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I ran across the term "semi-dup" in another thread here in SO meta. I think I understand the term intuitively, but I want to check to make sure. What does it mean?

Here's why I'm so interested. There are a lot of questions of the following ilk that pop up in SO, or in DBA.

  1. I am designing a database that needs to store data about automobiles and trucks. A lot of the attributes are the same, but some are different. Am I better off with one table or two?

  2. I am designing a database that needs to store data about students and instructors. A lot of the attributes are the same, but a few of them are different. Am I better off with one table or two?

  3. I am designing a database that needs to store data about products and services being offered for sale. A lot of the attributes are the same, but a few of them are different. Am I better off with one table or two?

etc.

(OK, OK, I've changed the wording to make the overlap more obvious, but you get the point.)

I think the term "semi-dups" describes this situation very well. And I want to start flagging them as dups, but I'm concerned that the author of the OP won't see the similarity. Unless the author gets it, it's going to be seen as a negative response, and we don't need any more of those.

(FWIW I think the designers should at least consider a three table solution, with one table for the superclass and one table for each subclass, and all three sharing the same primary key. But that's another story.)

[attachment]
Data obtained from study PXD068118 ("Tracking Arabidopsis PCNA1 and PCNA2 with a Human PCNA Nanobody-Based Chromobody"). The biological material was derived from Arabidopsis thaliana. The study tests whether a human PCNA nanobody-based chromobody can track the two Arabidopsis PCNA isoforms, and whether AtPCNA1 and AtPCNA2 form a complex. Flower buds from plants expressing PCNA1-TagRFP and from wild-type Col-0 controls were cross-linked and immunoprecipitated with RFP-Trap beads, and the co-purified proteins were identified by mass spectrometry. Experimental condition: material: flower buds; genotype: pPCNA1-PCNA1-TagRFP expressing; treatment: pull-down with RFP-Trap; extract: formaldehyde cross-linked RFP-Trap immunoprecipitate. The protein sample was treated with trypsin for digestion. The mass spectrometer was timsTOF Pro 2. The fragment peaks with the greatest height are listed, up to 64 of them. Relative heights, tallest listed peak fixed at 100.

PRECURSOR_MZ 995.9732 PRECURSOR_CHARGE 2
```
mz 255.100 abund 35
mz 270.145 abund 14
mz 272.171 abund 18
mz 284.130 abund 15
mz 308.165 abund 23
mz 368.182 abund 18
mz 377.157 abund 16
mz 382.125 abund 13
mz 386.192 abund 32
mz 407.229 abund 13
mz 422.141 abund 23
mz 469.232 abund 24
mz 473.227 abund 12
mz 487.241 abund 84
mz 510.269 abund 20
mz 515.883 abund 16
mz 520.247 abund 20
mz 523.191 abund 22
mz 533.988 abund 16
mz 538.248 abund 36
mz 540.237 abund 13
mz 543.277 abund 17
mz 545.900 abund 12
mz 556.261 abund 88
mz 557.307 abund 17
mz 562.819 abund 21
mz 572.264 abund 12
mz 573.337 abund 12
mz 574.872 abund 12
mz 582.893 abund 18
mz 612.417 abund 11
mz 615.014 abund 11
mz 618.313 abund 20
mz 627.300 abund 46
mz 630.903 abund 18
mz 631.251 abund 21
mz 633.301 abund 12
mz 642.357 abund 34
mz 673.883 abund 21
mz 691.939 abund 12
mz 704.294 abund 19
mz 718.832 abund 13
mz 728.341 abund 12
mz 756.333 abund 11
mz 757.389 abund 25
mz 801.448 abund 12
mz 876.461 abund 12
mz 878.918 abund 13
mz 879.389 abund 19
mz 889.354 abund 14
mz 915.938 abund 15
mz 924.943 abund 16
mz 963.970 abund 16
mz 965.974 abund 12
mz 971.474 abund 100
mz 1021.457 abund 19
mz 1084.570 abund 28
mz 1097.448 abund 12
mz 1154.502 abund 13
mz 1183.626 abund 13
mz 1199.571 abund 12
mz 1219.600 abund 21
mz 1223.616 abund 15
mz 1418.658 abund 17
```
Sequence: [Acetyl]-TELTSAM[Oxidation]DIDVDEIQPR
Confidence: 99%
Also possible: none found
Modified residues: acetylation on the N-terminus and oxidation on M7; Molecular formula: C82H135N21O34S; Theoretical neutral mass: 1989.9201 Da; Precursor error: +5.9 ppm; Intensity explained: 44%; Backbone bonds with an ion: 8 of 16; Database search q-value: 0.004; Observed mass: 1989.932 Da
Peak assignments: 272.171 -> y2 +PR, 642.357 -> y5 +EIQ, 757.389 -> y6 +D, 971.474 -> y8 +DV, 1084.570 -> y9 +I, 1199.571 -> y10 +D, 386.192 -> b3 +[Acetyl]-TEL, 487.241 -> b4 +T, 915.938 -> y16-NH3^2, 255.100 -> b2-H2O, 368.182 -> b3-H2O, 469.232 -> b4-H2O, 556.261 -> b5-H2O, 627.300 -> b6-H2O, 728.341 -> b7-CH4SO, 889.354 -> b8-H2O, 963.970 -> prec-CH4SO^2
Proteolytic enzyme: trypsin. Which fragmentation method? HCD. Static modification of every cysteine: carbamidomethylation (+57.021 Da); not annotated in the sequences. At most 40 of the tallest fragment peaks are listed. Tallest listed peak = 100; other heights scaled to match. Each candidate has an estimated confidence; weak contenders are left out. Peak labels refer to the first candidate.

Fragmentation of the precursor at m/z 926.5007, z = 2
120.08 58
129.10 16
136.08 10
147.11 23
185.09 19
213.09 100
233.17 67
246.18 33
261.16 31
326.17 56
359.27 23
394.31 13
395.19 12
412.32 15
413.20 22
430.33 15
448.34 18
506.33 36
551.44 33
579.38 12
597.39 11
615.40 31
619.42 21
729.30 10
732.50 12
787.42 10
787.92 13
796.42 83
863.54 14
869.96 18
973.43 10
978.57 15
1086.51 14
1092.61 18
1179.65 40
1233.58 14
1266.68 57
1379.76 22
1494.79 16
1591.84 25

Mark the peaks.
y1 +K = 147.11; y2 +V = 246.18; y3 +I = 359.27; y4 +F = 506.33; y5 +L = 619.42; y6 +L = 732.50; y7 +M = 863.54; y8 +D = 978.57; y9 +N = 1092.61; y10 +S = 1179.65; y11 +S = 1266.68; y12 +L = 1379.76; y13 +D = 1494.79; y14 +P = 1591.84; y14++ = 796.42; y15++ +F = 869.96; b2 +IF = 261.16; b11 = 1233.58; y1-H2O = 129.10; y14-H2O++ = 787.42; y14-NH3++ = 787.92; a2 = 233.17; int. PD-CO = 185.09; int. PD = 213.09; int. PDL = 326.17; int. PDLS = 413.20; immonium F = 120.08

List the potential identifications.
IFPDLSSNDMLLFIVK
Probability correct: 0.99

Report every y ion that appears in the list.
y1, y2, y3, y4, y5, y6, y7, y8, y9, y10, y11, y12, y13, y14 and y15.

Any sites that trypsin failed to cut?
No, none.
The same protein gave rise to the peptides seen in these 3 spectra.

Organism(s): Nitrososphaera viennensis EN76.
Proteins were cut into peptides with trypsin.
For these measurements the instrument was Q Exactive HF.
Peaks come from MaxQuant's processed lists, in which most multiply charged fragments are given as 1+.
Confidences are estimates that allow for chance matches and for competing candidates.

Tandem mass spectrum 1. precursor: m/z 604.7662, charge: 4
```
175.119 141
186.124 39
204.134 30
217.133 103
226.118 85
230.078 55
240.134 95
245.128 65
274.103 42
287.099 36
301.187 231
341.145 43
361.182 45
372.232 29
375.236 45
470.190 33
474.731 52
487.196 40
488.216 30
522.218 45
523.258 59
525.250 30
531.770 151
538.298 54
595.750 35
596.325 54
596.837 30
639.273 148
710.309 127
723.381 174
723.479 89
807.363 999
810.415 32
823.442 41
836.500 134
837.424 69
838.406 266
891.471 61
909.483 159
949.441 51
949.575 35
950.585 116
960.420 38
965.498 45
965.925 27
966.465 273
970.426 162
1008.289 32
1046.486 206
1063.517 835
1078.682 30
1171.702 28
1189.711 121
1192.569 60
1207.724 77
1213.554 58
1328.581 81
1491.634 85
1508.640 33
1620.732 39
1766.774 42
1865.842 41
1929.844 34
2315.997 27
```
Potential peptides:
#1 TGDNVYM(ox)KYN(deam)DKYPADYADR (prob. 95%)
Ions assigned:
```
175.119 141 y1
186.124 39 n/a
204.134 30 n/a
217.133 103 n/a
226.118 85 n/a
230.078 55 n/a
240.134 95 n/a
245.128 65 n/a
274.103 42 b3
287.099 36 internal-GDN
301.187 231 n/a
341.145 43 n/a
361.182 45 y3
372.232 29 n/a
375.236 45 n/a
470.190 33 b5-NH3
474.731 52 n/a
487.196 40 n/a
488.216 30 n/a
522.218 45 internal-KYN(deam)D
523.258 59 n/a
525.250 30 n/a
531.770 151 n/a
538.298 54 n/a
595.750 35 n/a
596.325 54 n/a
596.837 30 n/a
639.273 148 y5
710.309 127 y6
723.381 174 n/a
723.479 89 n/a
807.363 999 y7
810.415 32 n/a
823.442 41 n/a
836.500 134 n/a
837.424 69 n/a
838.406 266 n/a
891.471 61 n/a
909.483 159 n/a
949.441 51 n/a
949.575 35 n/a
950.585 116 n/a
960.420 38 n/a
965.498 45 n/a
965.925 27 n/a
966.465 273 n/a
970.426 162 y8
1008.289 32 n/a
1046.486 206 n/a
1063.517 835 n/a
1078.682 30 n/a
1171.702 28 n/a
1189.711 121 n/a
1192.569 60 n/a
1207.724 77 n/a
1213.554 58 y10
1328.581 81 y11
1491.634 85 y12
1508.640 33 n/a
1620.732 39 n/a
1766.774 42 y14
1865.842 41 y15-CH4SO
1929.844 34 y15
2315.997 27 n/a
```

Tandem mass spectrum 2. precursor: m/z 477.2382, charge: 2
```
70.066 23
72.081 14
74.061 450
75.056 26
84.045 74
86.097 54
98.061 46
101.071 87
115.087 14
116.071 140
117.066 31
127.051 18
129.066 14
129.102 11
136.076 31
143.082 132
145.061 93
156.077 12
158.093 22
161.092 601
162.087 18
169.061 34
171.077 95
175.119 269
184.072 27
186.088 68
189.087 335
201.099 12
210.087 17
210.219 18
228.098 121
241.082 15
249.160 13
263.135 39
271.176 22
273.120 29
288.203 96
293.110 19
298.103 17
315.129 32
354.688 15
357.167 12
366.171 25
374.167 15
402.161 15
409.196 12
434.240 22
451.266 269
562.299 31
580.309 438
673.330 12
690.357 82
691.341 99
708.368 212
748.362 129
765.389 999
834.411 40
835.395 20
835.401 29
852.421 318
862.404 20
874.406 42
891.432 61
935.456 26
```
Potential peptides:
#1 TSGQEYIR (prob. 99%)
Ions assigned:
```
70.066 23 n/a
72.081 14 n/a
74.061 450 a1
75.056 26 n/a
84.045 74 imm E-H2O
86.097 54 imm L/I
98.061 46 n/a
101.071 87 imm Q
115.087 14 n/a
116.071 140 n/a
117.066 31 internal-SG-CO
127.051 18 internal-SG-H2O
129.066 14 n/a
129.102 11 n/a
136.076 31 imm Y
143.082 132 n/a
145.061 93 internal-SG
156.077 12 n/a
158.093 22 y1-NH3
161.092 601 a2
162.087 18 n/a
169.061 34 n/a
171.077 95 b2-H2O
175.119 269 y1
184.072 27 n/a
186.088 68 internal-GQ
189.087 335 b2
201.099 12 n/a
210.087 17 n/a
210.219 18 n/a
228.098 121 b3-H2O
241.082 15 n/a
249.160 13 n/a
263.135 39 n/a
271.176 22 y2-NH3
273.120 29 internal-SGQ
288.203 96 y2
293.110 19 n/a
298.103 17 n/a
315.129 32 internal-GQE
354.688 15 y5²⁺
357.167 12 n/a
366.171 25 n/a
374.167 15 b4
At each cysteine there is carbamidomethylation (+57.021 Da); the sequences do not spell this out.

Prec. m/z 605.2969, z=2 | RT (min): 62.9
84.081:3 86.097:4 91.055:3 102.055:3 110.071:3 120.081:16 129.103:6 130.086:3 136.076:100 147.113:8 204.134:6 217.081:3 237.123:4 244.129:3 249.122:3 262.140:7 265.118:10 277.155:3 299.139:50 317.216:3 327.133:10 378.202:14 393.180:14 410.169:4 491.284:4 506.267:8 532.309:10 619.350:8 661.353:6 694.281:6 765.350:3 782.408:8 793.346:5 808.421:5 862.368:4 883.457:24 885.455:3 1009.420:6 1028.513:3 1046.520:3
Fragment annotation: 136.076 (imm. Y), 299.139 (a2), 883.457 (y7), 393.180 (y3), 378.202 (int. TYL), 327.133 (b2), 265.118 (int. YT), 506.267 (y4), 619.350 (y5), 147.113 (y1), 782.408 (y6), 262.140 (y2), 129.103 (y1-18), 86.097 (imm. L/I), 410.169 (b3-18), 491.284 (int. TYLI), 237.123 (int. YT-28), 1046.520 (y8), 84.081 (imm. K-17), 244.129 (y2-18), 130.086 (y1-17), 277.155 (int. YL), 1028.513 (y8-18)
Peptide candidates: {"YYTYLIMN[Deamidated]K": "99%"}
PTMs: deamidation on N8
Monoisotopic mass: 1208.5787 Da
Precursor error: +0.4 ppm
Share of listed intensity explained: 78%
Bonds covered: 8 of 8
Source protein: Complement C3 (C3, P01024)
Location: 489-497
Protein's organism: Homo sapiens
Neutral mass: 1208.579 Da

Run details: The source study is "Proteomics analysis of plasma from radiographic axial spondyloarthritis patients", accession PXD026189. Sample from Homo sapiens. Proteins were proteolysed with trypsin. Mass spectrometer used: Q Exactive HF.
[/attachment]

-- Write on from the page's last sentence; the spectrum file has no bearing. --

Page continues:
Any way, are these semi dups?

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    Marking duplicates is mostly about they contain appropriate answers that are helpful to solve the OP's problem, not so much exact wording of the original questions. – πάντα ῥεῖ Jul 11 '15 at 14:04
  • If the answer is going to be substantially the same, I see no problem with marking them as dups. If the OP cannot see the similarity, they are probably not competent enough to get their stuff working anyway, (well not without sucking blood). – Martin James Jul 11 '15 at 14:05
  • I don't quite see it that way. There are thousands of highly competent programmers that have never done any database design. Database design is not complicated. But it is subtle, and it's not obvoius. A lot of these people would see the commonalities in two programming problems instantly. But they don't see past the surface when it comes to databases. This isn't stupidity. It's ignorance. And ignorance can be cured. – Walter Mitty Jul 11 '15 at 15:29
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    Mark as duplicate, and explain a bit in the comments? – NightShadeQueen Jul 11 '15 at 15:50
  • That's a good suggestion. I'll try it. – Walter Mitty Jul 11 '15 at 17:17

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